Math–Gender Stereotypes in American Elementary-School Children - A Talk by Dr. Dario Cvencek

Math–Gender Stereotypes in American Elementary-School Children - A Talk by Dr. Dario Cvencek

Date & Time

19 January 2011, 00:00

Venue

NIE, MxL Studio @ Blk 5 Level 1 (NIE5-01-06)

Department

Learning Sciences Lab (LSL)
Office of Education Research (OER)

Category

Talks

Events Details

The underrepresentation of women in science, technology, engineering, and mathematics in America is a societal problem with economic implications. I will present research that uncovers social–developmental mechanisms that may contribute to differential achievement by men and women in mathematics in the United States. We developed new implicit measures of math self-concepts to see how cultural stereotypes affect children’s concepts of their abilities in math. Using a sample of 250 American children, we found that elementary school children demonstrate the cultural stereotype that is prominent in the United States that boys do better than girls at math. This stereotype was documented in children as young as 7 years of age. In addition, we found that boys identify with math (that is, they have a stronger self-concept for math) more strongly than girls. This suggests that math–gender stereotypes develop early, prior to the ages at which differences in math achievement appear in formal schooling. Implications of these findings for teaching and cultural learning will be discussed. I will also describe recent adaptations of our measures for use with preschool children. The talk will conclude with a discussion of my research plan in Singapore elementary-school classrooms and the uses of our new measures for investigating cross-cultural differences.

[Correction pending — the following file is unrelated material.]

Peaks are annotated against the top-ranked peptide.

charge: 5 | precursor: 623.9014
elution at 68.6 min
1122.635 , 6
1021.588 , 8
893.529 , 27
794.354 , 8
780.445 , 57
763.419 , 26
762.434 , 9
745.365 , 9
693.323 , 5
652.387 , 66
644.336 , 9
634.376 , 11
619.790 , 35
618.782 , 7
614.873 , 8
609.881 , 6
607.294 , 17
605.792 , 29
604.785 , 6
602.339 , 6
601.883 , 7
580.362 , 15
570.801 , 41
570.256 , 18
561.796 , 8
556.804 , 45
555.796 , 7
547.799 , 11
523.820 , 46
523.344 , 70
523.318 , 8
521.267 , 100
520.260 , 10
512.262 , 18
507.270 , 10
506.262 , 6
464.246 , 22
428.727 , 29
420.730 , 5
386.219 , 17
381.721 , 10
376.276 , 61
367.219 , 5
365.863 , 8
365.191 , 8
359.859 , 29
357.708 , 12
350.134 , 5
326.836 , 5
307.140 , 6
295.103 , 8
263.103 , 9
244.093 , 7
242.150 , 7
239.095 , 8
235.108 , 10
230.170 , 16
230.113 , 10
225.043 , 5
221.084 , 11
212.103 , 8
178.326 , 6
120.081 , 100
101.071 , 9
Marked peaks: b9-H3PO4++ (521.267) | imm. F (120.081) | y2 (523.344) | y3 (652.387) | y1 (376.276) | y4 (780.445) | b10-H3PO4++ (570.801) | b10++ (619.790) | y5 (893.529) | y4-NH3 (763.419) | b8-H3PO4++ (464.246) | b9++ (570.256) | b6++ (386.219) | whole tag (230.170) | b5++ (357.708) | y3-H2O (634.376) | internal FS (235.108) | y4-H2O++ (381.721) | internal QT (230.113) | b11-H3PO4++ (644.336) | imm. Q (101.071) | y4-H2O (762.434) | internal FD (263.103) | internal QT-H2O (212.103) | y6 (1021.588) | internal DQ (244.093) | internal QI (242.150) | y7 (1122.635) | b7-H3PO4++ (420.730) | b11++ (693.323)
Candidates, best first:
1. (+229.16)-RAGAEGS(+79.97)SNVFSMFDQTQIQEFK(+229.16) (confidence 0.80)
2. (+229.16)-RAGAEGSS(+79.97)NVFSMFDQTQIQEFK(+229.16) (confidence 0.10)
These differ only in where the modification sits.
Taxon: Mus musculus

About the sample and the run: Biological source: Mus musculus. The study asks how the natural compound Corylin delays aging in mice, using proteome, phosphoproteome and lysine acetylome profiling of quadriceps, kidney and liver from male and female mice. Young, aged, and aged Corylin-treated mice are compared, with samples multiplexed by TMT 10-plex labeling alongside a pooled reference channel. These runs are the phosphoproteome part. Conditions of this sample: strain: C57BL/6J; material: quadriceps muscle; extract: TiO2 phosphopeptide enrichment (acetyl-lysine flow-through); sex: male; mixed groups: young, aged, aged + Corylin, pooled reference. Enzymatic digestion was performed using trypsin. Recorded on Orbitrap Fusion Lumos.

Biography: Dr. Dario Cvencek

Postdoctoral Fellow
Institute for Learning & Brain Sciences, 
University of Washington

Dr. Dario Cvencek is a postdoctoral fellow at the University of Washington Institute for Learning & Brain Sciences. He received his Ph.D. in psychology from University of Washington and a B.A. from Boise State University. Dr. Cvencek is part of the National Science Foundation Science of Learning Center at the University of Washington. This interdisciplinary center brings together learning scientists, educators, cognitive psychologists, and developmental scientists from the UW, Stanford, and SRI. Dr. Cvencek’s research focuses on the psychology of personality and social development, particularly the developmental origins of social cognition. Dr. Cvencek’s research addresses stereotypes, attitudes, prejudice, and intergroup relations from a developmental perspective using implicit measures with children. Dr. Cvencek’s most recent research combines both developmental and social psychology to investigate the role of cultural stereotypes in the development of children’s identification with math.


Wednesday, 19 January 2011

2:00 pm – 3:30 pm

Venue: NIE, MxL Studio @ Blk 5 Level 1  (NIE5-01-06)